After the museum, we were pretty hungry since we hadn’t eaten lunch so headed out to find a restaurant with traditional Dutch food. I also wanted a Heineken because although I don’t drink much beer, I had really enjoyed Heineken on draft when we were in Amsterdam a few years ago. We stopped at a place that looked good and traditional but after we ordered our Heinekens we realized it was just a bar with no food. It was really a quaint place though with real blue and white painted tiles on the walls and wooden booths. The date outside the building said 1869. We asked the bar tender where we could get some authentic Dutch food and he sent us to a place down the street that was absolutely perfect. The name of the restaurant is, “Restaurant Haesje Claes.” This is pronounced “Haajee KlaJee.” The building dates from the mid-1600s and was wonderful inside with lots of beams and dark wood. Chuck had been wanting some traditional Dutch pea soup that we had had on a previous trip. They served it with a side of rye bread and a slab of meat, and it was just as good as he remembered it. He also had a very thin beef, cheese and greens plate that he said was wonderful. I had beef stew which was a slab of extremely tender beef served over mashed potatoes with a beef gravy, sweet cabbage and applesauce were also served on the side.

I love Amsterdam so took as many pictures as I could on the walk back to the bus. There’s just something about the beautiful old houses all crammed together along the canals that just speaks to me.

After our bus ride back, we headed up to the food court as we had not had time for dessert at the Dutch restaurant. They have tea and coffee and iced tea that guests can help themselves to so I had two cups of orange spice herbal tea, 2 peanut butter cookies, and a few bites of angel food cake with vanilla sauce and whipped cream. It was all delicious. Chuck was able to get some vanilla soft serve ice cream that was a favorite treat of his on this ship. He said it was as good as he remembered it to be. Something tells me we are going to gain a few pounds on this cruise!Tomorrow we are going into the city of Rotterdam.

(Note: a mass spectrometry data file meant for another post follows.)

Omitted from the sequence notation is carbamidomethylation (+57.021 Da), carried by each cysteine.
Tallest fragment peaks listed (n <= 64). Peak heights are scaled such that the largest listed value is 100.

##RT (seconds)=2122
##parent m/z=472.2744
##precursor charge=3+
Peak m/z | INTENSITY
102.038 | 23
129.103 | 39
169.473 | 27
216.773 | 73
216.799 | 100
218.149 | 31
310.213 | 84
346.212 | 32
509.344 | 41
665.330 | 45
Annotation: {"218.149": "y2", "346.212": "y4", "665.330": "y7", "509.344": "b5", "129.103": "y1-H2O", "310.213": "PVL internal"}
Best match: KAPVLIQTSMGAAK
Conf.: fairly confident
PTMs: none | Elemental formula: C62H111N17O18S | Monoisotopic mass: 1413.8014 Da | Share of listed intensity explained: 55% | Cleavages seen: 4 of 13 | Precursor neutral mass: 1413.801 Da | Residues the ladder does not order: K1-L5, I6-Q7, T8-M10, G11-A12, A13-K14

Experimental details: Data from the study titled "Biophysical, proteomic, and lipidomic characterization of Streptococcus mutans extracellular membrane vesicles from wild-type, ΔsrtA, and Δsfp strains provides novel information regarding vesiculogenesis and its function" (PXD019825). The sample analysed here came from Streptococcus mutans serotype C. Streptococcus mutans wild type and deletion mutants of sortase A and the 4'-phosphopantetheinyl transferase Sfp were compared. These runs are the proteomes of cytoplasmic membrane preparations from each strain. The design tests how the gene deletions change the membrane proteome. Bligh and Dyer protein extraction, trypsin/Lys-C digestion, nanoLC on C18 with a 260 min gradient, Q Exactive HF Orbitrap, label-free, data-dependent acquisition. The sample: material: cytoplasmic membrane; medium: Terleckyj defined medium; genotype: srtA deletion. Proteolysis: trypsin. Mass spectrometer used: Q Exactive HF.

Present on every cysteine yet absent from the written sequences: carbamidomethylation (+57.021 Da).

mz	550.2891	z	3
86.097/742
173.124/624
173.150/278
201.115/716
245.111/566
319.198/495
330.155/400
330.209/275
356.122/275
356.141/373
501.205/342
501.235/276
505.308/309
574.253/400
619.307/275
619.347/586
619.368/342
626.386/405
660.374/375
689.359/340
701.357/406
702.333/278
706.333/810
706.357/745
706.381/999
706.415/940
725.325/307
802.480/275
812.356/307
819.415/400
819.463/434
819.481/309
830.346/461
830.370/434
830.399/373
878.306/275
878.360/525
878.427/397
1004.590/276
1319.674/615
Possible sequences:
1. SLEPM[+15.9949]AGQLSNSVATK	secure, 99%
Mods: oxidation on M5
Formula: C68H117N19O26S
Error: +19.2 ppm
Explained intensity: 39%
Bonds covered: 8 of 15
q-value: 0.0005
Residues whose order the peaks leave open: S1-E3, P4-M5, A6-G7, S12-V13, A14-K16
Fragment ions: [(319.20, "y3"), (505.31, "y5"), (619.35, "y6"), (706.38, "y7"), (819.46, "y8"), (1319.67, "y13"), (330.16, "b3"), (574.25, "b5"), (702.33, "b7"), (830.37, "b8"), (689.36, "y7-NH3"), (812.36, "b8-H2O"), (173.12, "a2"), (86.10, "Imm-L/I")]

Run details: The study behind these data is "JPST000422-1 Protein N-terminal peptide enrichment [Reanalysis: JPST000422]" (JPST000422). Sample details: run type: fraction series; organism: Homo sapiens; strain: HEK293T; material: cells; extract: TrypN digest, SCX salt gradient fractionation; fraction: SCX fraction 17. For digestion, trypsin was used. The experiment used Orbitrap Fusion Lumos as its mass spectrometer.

Tuesday, September 8th, Day 6

Today we didn’t have to get up early because we were just going to take a free shuttle into the city of Rotterdam. We ate breakfast (my favorite items are now Rye bread and banana bread spread with raspberry jam) and headed off the ship at about 9:30 am. We had to wait in a very long line to catch the shuttle bus, but spent the time talking with 2 women who are very experienced cruisers and have traveled all over the world. I think they were retired but I honestly don’t know how they have the money to cruise as often as they have. Once we caught the city bus shuttle, which was provided to the Princess cruise passengers as a courtesy of the city of Rotterdam, we were dropped off at the city market. This is an amazing place, divided into 2 parts: the first part of the market is housed in a HUGE dome shaped building with a glass window on the front and back that is almost as large as the building itself. Inside of this dome is almost any kind of food being sold that you can imagine. There are stalls for meat, candy, spices, a bakery with amazing looking cookies, doughnuts and pastries, coffee, fruits and vegetables, fish, nuts, etc. Downstairs is a wine shop, a grocery store and rest rooms which cost 70 euros to use (about 85 cents American money). Outside of this building is the outdoor market which consists of rows and rows of goods being sold. Some of the items are food like fish and produce but there were also stalls with clothing, shoes, electronics, sheets, coats, and hot foods for lunch. All of this is right in the middle of the city with lots of modern buildings all around. Most of the town of Rotterdam was leveled with bombing during the second world war and they had to rebuild it all over again so chose modern architecture. There is an old harbor area that got the least amount of damage and I would have loved to have gone there but we didn’t have time. We only spent a little more than an hour at the market then had to get back on the ship. We ate lunch and watched the shop leave the dock and head back down the channel we had just come up the day before.

After lunch I did laundry which is a whole crazy experience. Each floor on Princess Cruise ships have a laundromat, with at least 2 washers and 2 dryers, but lots of people want to use them so you sometimes have to wait awhile. I wandered around the ship with our small bag of laundry and finally found an empty washer one floor up and on the other side. We used to have to use quarters for the machines but now you buy tokens and they charge it to your stateroom. It’s $3.00 to wash and $3.00 to dry a load of clothes. Good thing we brought Tide packets and dryer sheets from home or it would have cost even more. If you go on a Princess cruise, definitely bring laundry soap and dryer sheets from home.

We are still tired from the time change and our busy day in Amsterdam so we took a nap and Chuck worked out while I used the walking track. We went to dinner around 7:45 and we had to wait for a table because we chose anytime dining, but the wait was only 20 minutes. I had a crab and artichoke dip served with toast points, a Caesar salad, a pasta dish with oxtail gravy, and chocolate mousse cake with ice cream. The ice cream was butter pecan and was delicious. Chuck had shrimp cocktail, a tossed salad, smoked pork roast with a potato patty and carrots and the butter ocean ice cream for dessert. It was good and our waiter in the main Symphony dining room was excellent.

Although there was a show, I felt like I could fall asleep at dinner so I was ready for bed at 10:15 pm and fell right to sleep. I hope we adjust to this time change soon. Between the time change, my body waking up early, and exploring ports every day, I am still very tired.